Town signs PILOT agreements for four properties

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The Amherst Town Board approved four payment-in-lieu of-taxes agreements for the rehabilitation of four affordable housing apartment buildings at its meeting Aug. 23.

The properties include Brewster Mews Apartments at 945 Robin Road, Oxford Village Townhouses at 42 Oxford Ave., Parkside Houses Apartments at 925 Robin Road and Princeton Court Apartments at 165 Princeton Ave.

Representatives from MJ Peterson and the Related Companies presented their plans to the board at a special Aug. 17 town board meeting.

According to Related’s website, Stephen M. Ross is the chairman and founder of Related Companies, based in New York City. Ross formed Related in 1972. He is also the owner of the Miami Dolphins.

Related plans to buy and renovate the four affordable housing complexes in Amherst with over 1,000 apartments in a series of transactions totaling $155 million.

As part of the agreement, current owner M.J. Peterson Corp. will remain a 50% owner and continue to manage the properties.

Related is asking for the Amherst Industrial Development Agency for nearly $3 million in sales tax breaks to make the projects financially viable.

“This project is actually four very large projects rolled into one macro-level project,” Amherst Supervisor Brian Kulpa said. “We started talking about this project a year and a half ago. Forty seven percent of the town’s affordable housing would be touched by these projects.”

Related’s Senior Vice President Deep Katdare laid out each property’s proposed renovation plan to the board.

“Brewster Mews is a 216- unit 100% senior affordable housing apartment building built in 1978,” Katdare said. “We are planning $58,000 of rehab per unit for a total cost of $42 million. We will be adapting 10 units to be ADA (Americans with Disabilities Act) compliant, along with complete remodels of each unit and upgrading security.”

Katdare said the PILOT is needed for financial viability and that the rehabilitation of all four sites would allow for a 40-year affordability regulatory agreement, meaning the apartments would remain an affordable housing building for 40 years.

“We will be retaining all current staff and adding one resident coordinator position as well as building a new community building,” Katdare said.

Oxford Village is a 316-unit affordable housing building built in 1946. Its last renovation was in 1986.

“We plan to spend $60,000 per unit in rehabilitation here with a total cost of $56 million,” Katdare said.

Parkside Houses is a 180-unit one- to four-bedroom affordable housing apartment building constructed in 1974.

Katdare told the board that Related plans to do $63,000 in rehabilitation per unit with a total rehab cost to the building of $29-$30 million.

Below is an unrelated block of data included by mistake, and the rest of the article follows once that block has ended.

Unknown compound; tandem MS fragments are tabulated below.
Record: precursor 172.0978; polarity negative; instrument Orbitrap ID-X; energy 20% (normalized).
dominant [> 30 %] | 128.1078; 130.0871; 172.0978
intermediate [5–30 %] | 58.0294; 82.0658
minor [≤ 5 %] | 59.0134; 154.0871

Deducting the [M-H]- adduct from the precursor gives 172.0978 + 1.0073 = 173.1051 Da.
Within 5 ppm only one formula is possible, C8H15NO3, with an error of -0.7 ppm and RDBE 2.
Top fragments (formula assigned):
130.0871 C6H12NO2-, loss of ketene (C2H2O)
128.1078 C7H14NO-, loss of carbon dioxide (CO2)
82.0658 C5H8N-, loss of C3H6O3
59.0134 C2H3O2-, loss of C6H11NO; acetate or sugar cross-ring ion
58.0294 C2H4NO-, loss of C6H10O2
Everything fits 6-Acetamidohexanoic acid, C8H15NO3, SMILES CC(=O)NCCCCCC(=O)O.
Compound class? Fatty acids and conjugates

“Roughly $3 million of exterior work has already been done to the building,” Katdare said. “Nine units would be made ADA compliant and the property would share the new community room with Brewster Mews.”

Princeton Court is a 304-unit affordable housing apartment building built in 1949. The renovation there would be $72,000 per unit with a total cost of $47 million for the property’s rehab. Sixteen units would be made ADA compliant and Related plans a new community building there as well.

“We are also planning to build new roadways for better access for emergency vehicles,” Katdare said. “All the sites will have on-site relocation while construction is going on so no residents will be relocated off site.”

The proposal and request for PILOTs got the approval of the town’s planning department.

“This will make the developments better for the residents,” Associate Planner Laurie Stillwell said. “With the massive gut rehabs and additional improvements the town asked for, this makes up almost half of the town’s affordable housing units in exchange for PILOTs.”

The town requested improvements to landscaping and adding things like courtyards, benches and playgrounds to public spaces. The plan will also update building signage at the sites.

“All of these projects combined is a good financial situation for the town to be in,” Town Attorney Stanley Sliwa said. “The PILOTs I think are very fair and meet the county requirements.”

All four projects would be financed with 4% low-income housing tax credits and tax-exempt bonds from the New York State Housing Finance Agency.

“These are very worthwhile projects and would bring an unprecedented amount of funding that the state is bringing to the table,” Kulpa said.

Published by The Amherst Bee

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